I’ve just come back from my first visit to South Africa. The Diocese of Oxford has been linked for many years with the Diocese of Kimberley and Kuruman. K and K covers a vast area (someone said the size of Germany): mining towns and sparsely populated rural communities. I spent four days in Kimberley with over fifty people involved in links and partnerships across our two diocese. Here’s a snapshot.
Thursday 14th September
I arrive at Kimberley Airport after an 18 hour journey from Oxford. The welcome is amazing. I’m met by a Marimba band from the cathedral school, Bishop Ossie, Archdeacon Olivia, a crowd waving flags, singing and dancing and some (bemused) officials from the airport. The party goes on for some time.
Bishop Ossie and I preside together at the opening Eucharist at the conference venue then introduce our respective dioceses. The planning team introduce the conference. We dwell in the Word and begin to get to know each other. I sleep well on my first night in South Africa.
Friday 15th September
Study together around three of our four themes. First discipleship with Bishop Martin Breytanbach, who leads on this for the Province of South Africa. It’s a good presentation but I’m distracted by glad tidings of great joy (see below).
Second Care for Creation. The highlight of the day. The Revd. Dr. Rachel Mash leads on environmental issues for the Anglican Church in the Southern Africa and for the Anglican Communion. She gives a passionate and rich and hopeful presentation. I take pages of notes. Fact of the day: an average rise in global temperatures of 1.5% (what the world is aiming for) means a 3% rise in South Africa. One half of the country is already living with water shortages and the other with rising sea levels and extreme weather events. This is a present reality not a future threat.
The whole conference is inspired. I invite Rachel to come to our clergy conference next year.
Our third issue is Advocacy on Inequality with input from Canon Professor Graham Ward of Christ Church (linked with St Cyprian’s Cathedral) and the Revd. Dr Janet Trisk. Again, expert presentations and deeply challenging.
Just before we break, the two bishops announce that Catharine Morris, from Oxford, became engaged that morning to Father Vusi, from Kimberley and Kuruman. Joy and song break out across the gathering. A gala dinner that evening, courtesy of our hosts. The visiting team scrub up well. I discover that both bishops are expected to dance. Bishop Ossie is rather good….
Saturday 16th September
A visit to the Macgregor Museum in Kimberley to learn the history of the region and, of course, the long struggle against apartheid and the part Britain played as the colonial power. I know the story but see it afresh and painfully through African eyes.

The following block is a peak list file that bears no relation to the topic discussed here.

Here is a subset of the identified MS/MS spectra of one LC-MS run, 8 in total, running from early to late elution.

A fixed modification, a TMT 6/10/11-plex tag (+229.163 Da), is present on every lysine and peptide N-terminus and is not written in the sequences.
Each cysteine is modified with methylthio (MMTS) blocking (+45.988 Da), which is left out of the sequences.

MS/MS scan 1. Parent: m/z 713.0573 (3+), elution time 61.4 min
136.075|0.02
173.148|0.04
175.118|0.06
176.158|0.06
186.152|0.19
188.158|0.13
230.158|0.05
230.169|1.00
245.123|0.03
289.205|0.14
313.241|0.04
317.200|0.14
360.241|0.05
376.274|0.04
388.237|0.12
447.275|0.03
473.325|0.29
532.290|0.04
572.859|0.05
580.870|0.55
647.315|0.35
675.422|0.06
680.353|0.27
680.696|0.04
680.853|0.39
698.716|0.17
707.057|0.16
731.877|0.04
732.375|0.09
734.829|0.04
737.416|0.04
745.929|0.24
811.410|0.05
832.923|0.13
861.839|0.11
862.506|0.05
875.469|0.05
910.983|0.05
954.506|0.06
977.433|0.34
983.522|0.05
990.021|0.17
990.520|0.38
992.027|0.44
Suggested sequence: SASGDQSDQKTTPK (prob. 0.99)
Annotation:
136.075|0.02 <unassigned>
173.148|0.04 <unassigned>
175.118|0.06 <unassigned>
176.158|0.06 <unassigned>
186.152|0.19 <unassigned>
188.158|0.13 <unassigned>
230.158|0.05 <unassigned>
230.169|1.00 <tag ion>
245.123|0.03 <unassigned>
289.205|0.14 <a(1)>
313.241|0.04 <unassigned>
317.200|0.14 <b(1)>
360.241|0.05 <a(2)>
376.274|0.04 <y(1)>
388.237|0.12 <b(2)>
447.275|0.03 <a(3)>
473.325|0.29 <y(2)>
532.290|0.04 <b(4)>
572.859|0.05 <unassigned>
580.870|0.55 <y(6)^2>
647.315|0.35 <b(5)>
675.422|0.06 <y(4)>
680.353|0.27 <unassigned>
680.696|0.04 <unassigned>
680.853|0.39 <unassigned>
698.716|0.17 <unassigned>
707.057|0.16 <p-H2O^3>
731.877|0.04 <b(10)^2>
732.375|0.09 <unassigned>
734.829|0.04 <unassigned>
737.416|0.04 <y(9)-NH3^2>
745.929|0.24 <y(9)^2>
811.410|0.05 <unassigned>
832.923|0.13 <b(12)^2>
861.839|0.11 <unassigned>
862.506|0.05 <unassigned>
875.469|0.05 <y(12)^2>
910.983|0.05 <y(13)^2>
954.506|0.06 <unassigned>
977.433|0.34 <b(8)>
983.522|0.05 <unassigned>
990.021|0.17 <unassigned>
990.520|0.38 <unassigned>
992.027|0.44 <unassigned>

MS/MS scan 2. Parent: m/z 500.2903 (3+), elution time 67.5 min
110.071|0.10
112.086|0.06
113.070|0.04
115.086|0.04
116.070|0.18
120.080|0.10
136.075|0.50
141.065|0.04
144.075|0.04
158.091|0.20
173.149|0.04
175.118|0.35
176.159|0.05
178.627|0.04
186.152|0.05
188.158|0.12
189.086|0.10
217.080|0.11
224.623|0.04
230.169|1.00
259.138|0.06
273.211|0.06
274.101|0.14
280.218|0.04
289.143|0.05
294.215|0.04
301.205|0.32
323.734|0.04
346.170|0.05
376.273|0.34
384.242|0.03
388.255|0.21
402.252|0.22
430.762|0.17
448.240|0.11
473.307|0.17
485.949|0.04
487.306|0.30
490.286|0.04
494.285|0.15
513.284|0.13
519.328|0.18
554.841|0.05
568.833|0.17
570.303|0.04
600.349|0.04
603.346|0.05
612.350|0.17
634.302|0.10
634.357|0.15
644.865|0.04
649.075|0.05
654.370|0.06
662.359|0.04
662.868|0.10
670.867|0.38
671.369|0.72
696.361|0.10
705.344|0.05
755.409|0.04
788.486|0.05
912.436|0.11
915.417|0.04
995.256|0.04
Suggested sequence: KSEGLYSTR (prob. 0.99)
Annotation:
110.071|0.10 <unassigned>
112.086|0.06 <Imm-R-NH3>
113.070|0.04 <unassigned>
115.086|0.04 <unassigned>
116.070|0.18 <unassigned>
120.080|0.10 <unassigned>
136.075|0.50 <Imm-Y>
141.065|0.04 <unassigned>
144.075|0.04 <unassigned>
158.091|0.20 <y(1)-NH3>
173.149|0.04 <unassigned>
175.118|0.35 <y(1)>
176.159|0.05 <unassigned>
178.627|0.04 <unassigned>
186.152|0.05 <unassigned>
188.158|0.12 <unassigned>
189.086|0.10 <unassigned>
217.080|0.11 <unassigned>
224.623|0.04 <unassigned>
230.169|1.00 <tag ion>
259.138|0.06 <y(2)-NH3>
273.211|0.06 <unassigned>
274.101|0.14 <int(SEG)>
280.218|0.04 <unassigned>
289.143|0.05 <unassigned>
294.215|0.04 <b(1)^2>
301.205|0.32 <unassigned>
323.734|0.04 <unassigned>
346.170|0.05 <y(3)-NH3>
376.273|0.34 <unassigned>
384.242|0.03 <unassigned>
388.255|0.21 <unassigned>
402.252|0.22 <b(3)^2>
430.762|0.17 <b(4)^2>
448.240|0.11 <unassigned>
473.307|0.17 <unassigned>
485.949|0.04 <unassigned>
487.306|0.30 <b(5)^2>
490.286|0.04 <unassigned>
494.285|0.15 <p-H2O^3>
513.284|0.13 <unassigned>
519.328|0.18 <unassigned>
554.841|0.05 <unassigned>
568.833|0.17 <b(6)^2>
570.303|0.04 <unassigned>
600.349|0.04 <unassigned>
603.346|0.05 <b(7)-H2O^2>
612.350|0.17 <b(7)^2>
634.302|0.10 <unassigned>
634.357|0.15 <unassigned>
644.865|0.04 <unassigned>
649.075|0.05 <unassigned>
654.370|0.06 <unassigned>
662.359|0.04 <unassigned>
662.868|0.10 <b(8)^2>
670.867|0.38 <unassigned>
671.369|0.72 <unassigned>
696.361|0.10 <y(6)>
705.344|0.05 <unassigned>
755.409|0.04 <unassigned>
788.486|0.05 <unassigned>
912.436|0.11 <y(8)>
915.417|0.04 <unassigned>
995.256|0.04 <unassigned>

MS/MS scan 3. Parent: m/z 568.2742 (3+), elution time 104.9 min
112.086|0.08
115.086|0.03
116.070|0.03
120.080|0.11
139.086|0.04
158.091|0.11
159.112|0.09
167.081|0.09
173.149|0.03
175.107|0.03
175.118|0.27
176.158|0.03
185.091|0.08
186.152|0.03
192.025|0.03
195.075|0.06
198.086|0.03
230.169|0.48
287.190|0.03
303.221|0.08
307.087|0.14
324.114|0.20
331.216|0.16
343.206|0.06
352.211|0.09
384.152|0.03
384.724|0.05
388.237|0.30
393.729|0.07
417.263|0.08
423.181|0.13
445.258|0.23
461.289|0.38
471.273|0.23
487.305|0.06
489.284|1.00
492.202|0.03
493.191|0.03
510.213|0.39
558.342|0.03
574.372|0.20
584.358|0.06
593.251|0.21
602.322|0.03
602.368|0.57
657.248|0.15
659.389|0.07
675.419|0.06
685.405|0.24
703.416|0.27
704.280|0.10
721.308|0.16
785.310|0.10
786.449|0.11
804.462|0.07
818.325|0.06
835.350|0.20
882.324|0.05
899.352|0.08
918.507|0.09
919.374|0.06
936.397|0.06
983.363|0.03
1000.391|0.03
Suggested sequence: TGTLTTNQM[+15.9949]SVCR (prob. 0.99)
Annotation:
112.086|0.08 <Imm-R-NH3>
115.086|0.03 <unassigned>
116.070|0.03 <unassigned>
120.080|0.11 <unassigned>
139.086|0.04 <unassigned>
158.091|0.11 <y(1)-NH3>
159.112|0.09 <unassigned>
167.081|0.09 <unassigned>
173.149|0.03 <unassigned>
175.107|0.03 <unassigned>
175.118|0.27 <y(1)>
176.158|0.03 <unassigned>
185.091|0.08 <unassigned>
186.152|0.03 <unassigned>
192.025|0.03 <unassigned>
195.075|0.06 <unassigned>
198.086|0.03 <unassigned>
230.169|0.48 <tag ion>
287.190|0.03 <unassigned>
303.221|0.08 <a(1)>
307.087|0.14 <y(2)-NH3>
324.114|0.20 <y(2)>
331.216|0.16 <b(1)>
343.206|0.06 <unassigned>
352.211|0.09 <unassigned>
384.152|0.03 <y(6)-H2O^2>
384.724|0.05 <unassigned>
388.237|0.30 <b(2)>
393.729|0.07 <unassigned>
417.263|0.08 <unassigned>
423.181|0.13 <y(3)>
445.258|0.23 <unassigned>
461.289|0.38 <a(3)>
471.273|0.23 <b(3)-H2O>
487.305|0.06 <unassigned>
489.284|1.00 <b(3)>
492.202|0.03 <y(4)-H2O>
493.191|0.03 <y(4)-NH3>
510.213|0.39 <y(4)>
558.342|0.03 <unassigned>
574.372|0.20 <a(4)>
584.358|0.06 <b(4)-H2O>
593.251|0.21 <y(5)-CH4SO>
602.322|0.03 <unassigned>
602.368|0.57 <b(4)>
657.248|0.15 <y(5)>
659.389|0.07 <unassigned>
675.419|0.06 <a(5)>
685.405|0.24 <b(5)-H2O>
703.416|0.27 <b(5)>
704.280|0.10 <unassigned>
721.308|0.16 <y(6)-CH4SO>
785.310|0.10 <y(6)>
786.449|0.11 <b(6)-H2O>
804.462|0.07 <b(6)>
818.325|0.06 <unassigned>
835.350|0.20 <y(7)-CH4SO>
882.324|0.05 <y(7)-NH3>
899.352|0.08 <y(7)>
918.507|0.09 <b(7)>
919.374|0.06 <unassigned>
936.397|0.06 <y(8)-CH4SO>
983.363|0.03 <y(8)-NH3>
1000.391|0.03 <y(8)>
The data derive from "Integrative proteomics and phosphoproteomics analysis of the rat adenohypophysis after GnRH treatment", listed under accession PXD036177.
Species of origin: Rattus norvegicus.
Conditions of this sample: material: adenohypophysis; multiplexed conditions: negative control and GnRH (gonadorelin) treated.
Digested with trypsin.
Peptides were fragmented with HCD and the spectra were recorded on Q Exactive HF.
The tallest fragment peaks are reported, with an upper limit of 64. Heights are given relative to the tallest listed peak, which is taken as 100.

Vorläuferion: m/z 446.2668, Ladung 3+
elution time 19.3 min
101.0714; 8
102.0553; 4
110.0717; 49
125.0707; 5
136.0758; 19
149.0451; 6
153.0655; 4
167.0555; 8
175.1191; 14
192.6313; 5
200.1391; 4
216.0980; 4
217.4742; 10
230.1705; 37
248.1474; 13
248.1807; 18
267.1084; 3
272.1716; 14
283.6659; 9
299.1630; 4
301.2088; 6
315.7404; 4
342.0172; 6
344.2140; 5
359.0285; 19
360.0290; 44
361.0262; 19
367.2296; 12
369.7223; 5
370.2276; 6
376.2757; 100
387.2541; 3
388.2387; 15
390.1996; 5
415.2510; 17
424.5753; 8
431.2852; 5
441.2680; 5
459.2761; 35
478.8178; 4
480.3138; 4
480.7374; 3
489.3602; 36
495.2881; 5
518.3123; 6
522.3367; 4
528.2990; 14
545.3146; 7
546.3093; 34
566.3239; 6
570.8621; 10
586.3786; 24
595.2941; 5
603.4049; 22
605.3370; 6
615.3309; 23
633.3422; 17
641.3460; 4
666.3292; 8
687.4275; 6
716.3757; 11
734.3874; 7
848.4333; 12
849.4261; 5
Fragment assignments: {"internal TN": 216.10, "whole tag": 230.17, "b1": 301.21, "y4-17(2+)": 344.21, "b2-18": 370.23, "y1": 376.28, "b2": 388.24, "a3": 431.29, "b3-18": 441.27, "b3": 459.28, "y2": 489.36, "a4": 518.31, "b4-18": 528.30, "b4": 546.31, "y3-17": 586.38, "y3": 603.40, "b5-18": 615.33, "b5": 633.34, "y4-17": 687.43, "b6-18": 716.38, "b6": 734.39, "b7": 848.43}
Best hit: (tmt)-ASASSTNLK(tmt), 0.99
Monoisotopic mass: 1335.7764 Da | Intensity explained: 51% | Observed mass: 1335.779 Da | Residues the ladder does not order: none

Then we are joined by (I guess) around a hundred young people from churches across the Diocese: more Marimba; more singing and dance; more conversation about including young people fully in the life and decision making of the Church (our fourth theme). We have several youth leaders in our team. The South African young people are a delight. I meet a group of teenagers wanting to know how to be priests and a young ordinand in her early twenties. The Link is helping to support her training.
Sunday 17th September
The group from Oxford visits several parishes in the area. Our group drive out to one of the poorest areas, St. Paul’s Parish. The houses we pass gradually become smaller until they are, mainly, simple shacks in great numbers. Hundreds gather for the main Sunday service including many children and young people. I am invited to preside as well as preach. It is an extraordinary honour.
The service is full of joy and singing and dance. There is no band: all the instruments are within the congregation: a drum, a whistle, bells, Christ is present. The Churchwardens and the Priest explain to me that they would love a link with an Oxford parish. The Vicarage has been condemned as unsafe so the priest has to drive in from a rented house 10 km away each time someone is sick or dies. The parish has just begun a major fundraising effort to replace the house.
Father Tire, our guide, tells me his memories of a priest in St Paul’s during the apartheid years. The police would come to wherever he was Sunday by Sunday and after the service they would arrest him and beat him and hold him prisoner for several days. Still the next week he would return.
In the afternoon the whole group gather again at St. Cyprian’s Cathedral. We do further work on our four themes and how we will walk together in the future. The day finishes with choral evensong. I present Bishop Ossie with a framed graphic to remind them of Oxford’s journey with the beatitudes this coming year and ask Kimberley and Kuruman to pray for us.
Monday 18th September
We gather and say thank you and depart. It has been a profound and good learning experience for all of us, I think. I leave strongly committed to the link, to Kimberley and Kuruman, thankful for new companions on the journey not blind to the challenges but also full of hope.
Thanks be to God and to all who led us in our days together. More stories and pictures from the visit are here.